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The Thin Man

The Thin Man is the title of the first of six comic detective films starring William Powell and Myrna Loy as Nick and Nora Charles, a hard-drinking and flirtatious married couple who banter wittily as easily as they solve crimes. Their wire-haired terrier, Asta, played by Skippy, was also a popular character.

Completed in 1934 and nominated for the Academy Award for Best Picture, the film was directed by W.S. Van Dyke from a script by Albert Hackett and Frances Goodrich; the screenplay was based on the novel by Dashiell Hammett, supposedly based on his relationship with playwright Lillian Hellman.

The "Thin Man" of the title was actually the murder victim, but the name was thought by virtually everyone to refer to Nick Charles, and it was used in the titles of the sequels, although no one ever called him that. (This is similar to the situation with Frankenstein, where the name of the doctor who created the "monster" was applied to his creature in the film sequels to the novel.)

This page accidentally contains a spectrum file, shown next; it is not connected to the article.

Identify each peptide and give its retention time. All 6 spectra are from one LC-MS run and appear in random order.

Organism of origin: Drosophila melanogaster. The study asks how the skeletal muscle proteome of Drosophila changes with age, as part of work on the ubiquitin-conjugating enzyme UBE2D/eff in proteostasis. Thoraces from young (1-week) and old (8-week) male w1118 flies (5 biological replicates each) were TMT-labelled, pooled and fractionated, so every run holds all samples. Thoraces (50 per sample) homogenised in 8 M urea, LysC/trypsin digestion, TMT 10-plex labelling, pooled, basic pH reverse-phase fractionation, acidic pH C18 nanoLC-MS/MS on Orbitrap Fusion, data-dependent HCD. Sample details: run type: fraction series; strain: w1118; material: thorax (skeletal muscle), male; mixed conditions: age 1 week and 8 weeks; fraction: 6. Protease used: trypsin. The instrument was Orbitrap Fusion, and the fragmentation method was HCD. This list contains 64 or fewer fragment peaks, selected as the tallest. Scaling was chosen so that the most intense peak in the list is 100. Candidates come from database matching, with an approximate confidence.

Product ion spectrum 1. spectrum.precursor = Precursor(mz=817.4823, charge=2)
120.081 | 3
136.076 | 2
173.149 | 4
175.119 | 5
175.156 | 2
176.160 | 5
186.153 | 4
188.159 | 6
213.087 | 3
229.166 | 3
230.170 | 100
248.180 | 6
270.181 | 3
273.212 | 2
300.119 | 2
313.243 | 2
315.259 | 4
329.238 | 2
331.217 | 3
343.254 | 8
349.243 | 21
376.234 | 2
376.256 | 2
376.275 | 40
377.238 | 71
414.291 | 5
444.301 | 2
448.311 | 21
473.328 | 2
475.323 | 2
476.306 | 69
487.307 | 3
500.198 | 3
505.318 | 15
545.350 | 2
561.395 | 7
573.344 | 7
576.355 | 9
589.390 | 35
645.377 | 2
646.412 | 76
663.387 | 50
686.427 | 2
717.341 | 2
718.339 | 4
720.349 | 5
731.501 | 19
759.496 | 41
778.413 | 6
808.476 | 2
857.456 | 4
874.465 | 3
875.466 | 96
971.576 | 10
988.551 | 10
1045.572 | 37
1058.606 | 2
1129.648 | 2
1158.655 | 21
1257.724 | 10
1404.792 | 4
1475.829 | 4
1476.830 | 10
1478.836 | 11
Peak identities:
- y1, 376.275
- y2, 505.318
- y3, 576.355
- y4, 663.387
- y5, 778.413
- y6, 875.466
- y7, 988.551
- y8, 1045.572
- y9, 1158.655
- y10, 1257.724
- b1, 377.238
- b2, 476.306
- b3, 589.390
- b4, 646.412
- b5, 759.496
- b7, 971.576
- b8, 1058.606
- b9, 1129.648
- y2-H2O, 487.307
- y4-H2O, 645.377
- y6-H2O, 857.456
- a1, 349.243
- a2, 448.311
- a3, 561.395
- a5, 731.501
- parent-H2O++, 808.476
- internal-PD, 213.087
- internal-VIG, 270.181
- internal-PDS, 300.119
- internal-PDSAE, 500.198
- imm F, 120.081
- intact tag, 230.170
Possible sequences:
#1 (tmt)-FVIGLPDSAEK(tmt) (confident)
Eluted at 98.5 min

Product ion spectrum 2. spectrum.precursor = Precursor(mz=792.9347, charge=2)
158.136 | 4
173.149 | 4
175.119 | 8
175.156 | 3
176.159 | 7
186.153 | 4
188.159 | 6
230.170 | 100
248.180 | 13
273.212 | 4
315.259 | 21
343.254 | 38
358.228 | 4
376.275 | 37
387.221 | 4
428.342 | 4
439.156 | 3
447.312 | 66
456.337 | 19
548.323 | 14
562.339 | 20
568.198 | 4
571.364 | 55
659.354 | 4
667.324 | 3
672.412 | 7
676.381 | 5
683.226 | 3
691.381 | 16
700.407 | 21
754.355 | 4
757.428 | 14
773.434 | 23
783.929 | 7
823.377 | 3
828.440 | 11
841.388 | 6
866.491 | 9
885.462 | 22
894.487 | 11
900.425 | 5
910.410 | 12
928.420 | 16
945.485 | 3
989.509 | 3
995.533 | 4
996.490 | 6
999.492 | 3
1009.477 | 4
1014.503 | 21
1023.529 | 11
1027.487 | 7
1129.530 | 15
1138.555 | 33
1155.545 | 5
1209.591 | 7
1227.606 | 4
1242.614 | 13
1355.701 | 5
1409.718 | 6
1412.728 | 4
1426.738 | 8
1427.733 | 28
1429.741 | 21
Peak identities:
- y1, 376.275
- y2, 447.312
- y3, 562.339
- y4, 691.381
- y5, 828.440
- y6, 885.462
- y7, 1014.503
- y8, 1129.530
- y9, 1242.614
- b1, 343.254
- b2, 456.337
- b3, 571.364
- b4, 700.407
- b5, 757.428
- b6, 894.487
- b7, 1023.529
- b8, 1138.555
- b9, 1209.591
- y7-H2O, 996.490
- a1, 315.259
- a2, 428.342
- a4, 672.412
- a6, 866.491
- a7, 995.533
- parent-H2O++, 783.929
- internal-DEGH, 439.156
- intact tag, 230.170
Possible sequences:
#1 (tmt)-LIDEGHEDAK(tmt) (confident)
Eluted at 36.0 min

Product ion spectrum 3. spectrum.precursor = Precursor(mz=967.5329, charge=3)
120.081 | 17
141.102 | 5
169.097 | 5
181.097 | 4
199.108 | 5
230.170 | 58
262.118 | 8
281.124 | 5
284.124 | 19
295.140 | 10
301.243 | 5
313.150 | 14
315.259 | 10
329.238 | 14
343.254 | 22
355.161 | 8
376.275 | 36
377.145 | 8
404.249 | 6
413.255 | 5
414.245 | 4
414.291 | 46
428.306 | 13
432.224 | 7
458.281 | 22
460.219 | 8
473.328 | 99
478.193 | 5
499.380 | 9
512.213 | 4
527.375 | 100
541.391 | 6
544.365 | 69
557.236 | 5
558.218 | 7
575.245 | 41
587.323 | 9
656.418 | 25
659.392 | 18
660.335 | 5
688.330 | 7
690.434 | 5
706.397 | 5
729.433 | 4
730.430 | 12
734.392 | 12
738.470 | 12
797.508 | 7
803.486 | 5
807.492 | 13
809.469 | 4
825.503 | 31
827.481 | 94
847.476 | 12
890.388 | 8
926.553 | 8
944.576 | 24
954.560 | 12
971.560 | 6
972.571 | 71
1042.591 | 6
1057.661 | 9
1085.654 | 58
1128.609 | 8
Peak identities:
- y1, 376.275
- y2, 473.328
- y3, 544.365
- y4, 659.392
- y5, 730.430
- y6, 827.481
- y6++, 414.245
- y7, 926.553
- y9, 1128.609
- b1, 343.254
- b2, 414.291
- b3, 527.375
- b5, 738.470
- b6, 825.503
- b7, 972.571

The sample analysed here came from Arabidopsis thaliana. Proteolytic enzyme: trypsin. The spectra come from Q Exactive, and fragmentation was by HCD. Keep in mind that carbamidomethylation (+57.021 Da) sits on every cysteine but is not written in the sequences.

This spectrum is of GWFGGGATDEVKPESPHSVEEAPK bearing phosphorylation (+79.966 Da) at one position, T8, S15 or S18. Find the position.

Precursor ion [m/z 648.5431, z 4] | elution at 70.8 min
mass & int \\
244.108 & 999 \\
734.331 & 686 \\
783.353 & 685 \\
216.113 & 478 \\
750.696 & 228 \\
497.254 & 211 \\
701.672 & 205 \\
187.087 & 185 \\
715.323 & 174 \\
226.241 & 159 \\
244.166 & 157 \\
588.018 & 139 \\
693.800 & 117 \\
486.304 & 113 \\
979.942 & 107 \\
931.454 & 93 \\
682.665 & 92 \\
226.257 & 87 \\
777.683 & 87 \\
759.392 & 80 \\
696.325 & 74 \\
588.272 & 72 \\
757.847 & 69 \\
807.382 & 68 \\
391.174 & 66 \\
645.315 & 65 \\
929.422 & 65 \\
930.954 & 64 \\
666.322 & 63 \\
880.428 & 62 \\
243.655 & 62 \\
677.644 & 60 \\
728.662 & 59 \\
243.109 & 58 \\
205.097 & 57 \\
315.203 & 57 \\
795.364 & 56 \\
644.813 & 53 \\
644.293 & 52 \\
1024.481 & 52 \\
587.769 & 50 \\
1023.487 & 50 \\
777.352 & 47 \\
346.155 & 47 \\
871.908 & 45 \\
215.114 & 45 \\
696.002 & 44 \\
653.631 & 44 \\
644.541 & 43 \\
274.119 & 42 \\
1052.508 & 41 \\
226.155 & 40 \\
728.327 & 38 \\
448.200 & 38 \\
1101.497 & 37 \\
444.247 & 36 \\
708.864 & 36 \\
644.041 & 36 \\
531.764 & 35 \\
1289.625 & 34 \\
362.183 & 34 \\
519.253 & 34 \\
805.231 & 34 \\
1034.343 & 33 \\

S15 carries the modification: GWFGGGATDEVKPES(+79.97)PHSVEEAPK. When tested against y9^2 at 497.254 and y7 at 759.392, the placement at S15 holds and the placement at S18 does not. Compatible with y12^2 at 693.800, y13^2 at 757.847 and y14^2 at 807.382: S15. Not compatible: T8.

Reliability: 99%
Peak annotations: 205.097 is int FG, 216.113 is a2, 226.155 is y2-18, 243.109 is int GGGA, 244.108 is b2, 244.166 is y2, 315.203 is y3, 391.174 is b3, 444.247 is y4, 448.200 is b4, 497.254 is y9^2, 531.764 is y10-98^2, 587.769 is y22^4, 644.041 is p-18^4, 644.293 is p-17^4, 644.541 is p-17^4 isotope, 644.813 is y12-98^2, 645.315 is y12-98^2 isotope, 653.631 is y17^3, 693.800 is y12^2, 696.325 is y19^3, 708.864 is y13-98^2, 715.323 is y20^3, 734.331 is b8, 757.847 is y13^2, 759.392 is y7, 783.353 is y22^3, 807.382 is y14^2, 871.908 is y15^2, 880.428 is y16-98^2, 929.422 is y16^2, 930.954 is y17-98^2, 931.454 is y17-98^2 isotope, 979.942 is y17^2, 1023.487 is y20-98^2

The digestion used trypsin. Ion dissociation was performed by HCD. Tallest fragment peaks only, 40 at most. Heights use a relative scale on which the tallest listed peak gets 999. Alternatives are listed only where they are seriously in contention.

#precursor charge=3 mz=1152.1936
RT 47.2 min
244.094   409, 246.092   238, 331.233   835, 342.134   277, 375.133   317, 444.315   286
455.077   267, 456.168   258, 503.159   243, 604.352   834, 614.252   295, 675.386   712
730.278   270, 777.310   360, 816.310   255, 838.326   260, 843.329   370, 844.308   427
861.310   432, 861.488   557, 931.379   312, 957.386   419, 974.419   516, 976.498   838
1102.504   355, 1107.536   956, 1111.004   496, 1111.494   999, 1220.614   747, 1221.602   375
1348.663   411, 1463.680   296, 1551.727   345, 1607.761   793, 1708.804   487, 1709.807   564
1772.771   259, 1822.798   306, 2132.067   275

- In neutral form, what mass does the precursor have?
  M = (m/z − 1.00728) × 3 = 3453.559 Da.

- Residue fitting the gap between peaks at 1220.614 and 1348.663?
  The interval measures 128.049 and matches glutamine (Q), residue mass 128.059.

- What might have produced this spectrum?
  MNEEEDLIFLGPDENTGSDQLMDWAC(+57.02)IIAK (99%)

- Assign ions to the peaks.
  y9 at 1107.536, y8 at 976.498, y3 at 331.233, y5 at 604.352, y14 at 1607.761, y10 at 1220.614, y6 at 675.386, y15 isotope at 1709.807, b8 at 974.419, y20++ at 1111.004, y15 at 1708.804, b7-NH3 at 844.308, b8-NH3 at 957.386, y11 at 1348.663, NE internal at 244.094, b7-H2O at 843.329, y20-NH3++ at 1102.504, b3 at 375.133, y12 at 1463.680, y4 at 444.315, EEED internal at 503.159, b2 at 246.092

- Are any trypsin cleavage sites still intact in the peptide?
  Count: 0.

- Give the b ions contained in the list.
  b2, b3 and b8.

This movie was followed by five more in the series:

After the Thin Man (1936)
Another Thin Man (1939)
Shadow of the Thin Man (1941)
The Thin Man Goes Home (1944)
Song of the Thin Man (1947)

The 1934 film has been selected for preservation in the United States' National Film Registry. There were also a radio series starring (at first) Les Damon and Claudia Morgan and a half-hour weekly TV series produced by MGM and shown on NBC for three seasons from 1957-1960. The TV series starred Peter Lawford (who became a hot item then, because his wife's brother John F. Kennedy was the successful candidate in the presidential election of 1960) and Phyllis Kirk as Nick and Nora Charles. Jack Albertson had a recurring role as well. In 1975, Craig Stevens and Jo Ann Pflug starred in the film Nick and Nora on TV.